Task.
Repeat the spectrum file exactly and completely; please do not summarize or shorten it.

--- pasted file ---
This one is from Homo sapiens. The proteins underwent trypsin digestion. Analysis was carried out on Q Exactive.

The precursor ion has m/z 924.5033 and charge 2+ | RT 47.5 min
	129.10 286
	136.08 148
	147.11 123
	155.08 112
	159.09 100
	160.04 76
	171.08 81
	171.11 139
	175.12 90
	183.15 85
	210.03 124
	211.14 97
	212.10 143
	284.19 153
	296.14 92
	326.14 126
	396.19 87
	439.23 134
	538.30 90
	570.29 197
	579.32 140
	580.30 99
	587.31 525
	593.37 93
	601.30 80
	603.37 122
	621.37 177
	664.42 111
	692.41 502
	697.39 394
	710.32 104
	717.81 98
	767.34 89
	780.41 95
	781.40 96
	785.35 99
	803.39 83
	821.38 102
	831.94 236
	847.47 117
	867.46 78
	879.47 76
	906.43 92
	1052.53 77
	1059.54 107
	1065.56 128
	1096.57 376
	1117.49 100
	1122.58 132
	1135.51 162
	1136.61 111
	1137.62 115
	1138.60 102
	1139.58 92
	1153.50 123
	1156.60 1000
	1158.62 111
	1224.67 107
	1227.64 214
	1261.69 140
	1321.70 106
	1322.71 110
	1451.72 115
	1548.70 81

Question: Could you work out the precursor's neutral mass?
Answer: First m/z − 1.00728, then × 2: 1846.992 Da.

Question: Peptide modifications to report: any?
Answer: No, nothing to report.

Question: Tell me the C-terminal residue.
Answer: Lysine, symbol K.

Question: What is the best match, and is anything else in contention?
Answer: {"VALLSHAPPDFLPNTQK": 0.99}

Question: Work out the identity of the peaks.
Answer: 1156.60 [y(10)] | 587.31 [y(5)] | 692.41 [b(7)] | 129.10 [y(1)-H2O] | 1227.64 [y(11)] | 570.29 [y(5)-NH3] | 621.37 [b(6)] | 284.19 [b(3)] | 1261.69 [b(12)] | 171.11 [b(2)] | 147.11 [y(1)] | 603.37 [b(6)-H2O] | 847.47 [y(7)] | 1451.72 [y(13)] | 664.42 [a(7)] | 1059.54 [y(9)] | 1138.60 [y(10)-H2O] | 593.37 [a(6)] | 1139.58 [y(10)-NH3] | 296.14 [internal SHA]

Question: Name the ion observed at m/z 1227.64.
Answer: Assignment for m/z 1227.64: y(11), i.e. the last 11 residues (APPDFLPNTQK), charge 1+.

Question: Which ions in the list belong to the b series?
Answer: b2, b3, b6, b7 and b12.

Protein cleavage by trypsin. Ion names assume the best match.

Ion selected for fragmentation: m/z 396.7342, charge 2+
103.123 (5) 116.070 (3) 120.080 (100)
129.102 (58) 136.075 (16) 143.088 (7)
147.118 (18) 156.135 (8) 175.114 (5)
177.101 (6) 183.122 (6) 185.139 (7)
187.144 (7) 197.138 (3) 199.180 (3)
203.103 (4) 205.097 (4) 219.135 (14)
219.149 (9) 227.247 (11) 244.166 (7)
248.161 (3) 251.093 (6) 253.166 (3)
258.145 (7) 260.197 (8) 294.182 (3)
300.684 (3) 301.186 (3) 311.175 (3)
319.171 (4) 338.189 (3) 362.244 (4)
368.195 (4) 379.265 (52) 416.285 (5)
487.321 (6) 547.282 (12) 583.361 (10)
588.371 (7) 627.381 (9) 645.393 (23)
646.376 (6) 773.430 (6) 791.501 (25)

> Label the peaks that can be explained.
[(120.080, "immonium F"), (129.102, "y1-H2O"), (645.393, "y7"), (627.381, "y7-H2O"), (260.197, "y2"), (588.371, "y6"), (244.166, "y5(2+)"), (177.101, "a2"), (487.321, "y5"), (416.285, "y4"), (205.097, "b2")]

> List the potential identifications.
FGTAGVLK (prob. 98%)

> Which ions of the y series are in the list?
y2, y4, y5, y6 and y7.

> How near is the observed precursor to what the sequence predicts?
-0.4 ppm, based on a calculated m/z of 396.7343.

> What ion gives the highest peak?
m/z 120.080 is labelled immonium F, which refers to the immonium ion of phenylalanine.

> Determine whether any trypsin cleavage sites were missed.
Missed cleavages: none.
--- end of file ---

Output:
This one is from Homo sapiens. The proteins underwent trypsin digestion. Analysis was carried out on Q Exactive.

The precursor ion has m/z 924.5033 and charge 2+ | RT 47.5 min
	129.10 286
	136.08 148
	147.11 123
	155.08 112
	159.09 100
	160.04 76
	171.08 81
	171.11 139
	175.12 90
	183.15 85
	210.03 124
	211.14 97
	212.10 143
	284.19 153
	296.14 92
	326.14 126
	396.19 87
	439.23 134
	538.30 90
	570.29 197
	579.32 140
	580.30 99
	587.31 525
	593.37 93
	601.30 80
	603.37 122
	621.37 177
	664.42 111
	692.41 502
	697.39 394
	710.32 104
	717.81 98
	767.34 89
	780.41 95
	781.40 96
	785.35 99
	803.39 83
	821.38 102
	831.94 236
	847.47 117
	867.46 78
	879.47 76
	906.43 92
	1052.53 77
	1059.54 107
	1065.56 128
	1096.57 376
	1117.49 100
	1122.58 132
	1135.51 162
	1136.61 111
	1137.62 115
	1138.60 102
	1139.58 92
	1153.50 123
	1156.60 1000
	1158.62 111
	1224.67 107
	1227.64 214
	1261.69 140
	1321.70 106
	1322.71 110
	1451.72 115
	1548.70 81

Question: Could you work out the precursor's neutral mass?
Answer: First m/z − 1.00728, then × 2: 1846.992 Da.

Question: Peptide modifications to report: any?
Answer: No, nothing to report.

Question: Tell me the C-terminal residue.
Answer: Lysine, symbol K.

Question: What is the best match, and is anything else in contention?
Answer: {"VALLSHAPPDFLPNTQK": 0.99}

Question: Work out the identity of the peaks.
Answer: 1156.60 [y(10)] | 587.31 [y(5)] | 692.41 [b(7)] | 129.10 [y(1)-H2O] | 1227.64 [y(11)] | 570.29 [y(5)-NH3] | 621.37 [b(6)] | 284.19 [b(3)] | 1261.69 [b(12)] | 171.11 [b(2)] | 147.11 [y(1)] | 603.37 [b(6)-H2O] | 847.47 [y(7)] | 1451.72 [y(13)] | 664.42 [a(7)] | 1059.54 [y(9)] | 1138.60 [y(10)-H2O] | 593.37 [a(6)] | 1139.58 [y(10)-NH3] | 296.14 [internal SHA]

Question: Name the ion observed at m/z 1227.64.
Answer: Assignment for m/z 1227.64: y(11), i.e. the last 11 residues (APPDFLPNTQK), charge 1+.

Question: Which ions in the list belong to the b series?
Answer: b2, b3, b6, b7 and b12.

Protein cleavage by trypsin. Ion names assume the best match.

Ion selected for fragmentation: m/z 396.7342, charge 2+
103.123 (5) 116.070 (3) 120.080 (100)
129.102 (58) 136.075 (16) 143.088 (7)
147.118 (18) 156.135 (8) 175.114 (5)
177.101 (6) 183.122 (6) 185.139 (7)
187.144 (7) 197.138 (3) 199.180 (3)
203.103 (4) 205.097 (4) 219.135 (14)
219.149 (9) 227.247 (11) 244.166 (7)
248.161 (3) 251.093 (6) 253.166 (3)
258.145 (7) 260.197 (8) 294.182 (3)
300.684 (3) 301.186 (3) 311.175 (3)
319.171 (4) 338.189 (3) 362.244 (4)
368.195 (4) 379.265 (52) 416.285 (5)
487.321 (6) 547.282 (12) 583.361 (10)
588.371 (7) 627.381 (9) 645.393 (23)
646.376 (6) 773.430 (6) 791.501 (25)

> Label the peaks that can be explained.
[(120.080, "immonium F"), (129.102, "y1-H2O"), (645.393, "y7"), (627.381, "y7-H2O"), (260.197, "y2"), (588.371, "y6"), (244.166, "y5(2+)"), (177.101, "a2"), (487.321, "y5"), (416.285, "y4"), (205.097, "b2")]

> List the potential identifications.
FGTAGVLK (prob. 98%)

> Which ions of the y series are in the list?
y2, y4, y5, y6 and y7.

> How near is the observed precursor to what the sequence predicts?
-0.4 ppm, based on a calculated m/z of 396.7343.

> What ion gives the highest peak?
m/z 120.080 is labelled immonium F, which refers to the immonium ion of phenylalanine.

> Determine whether any trypsin cleavage sites were missed.
Missed cleavages: none.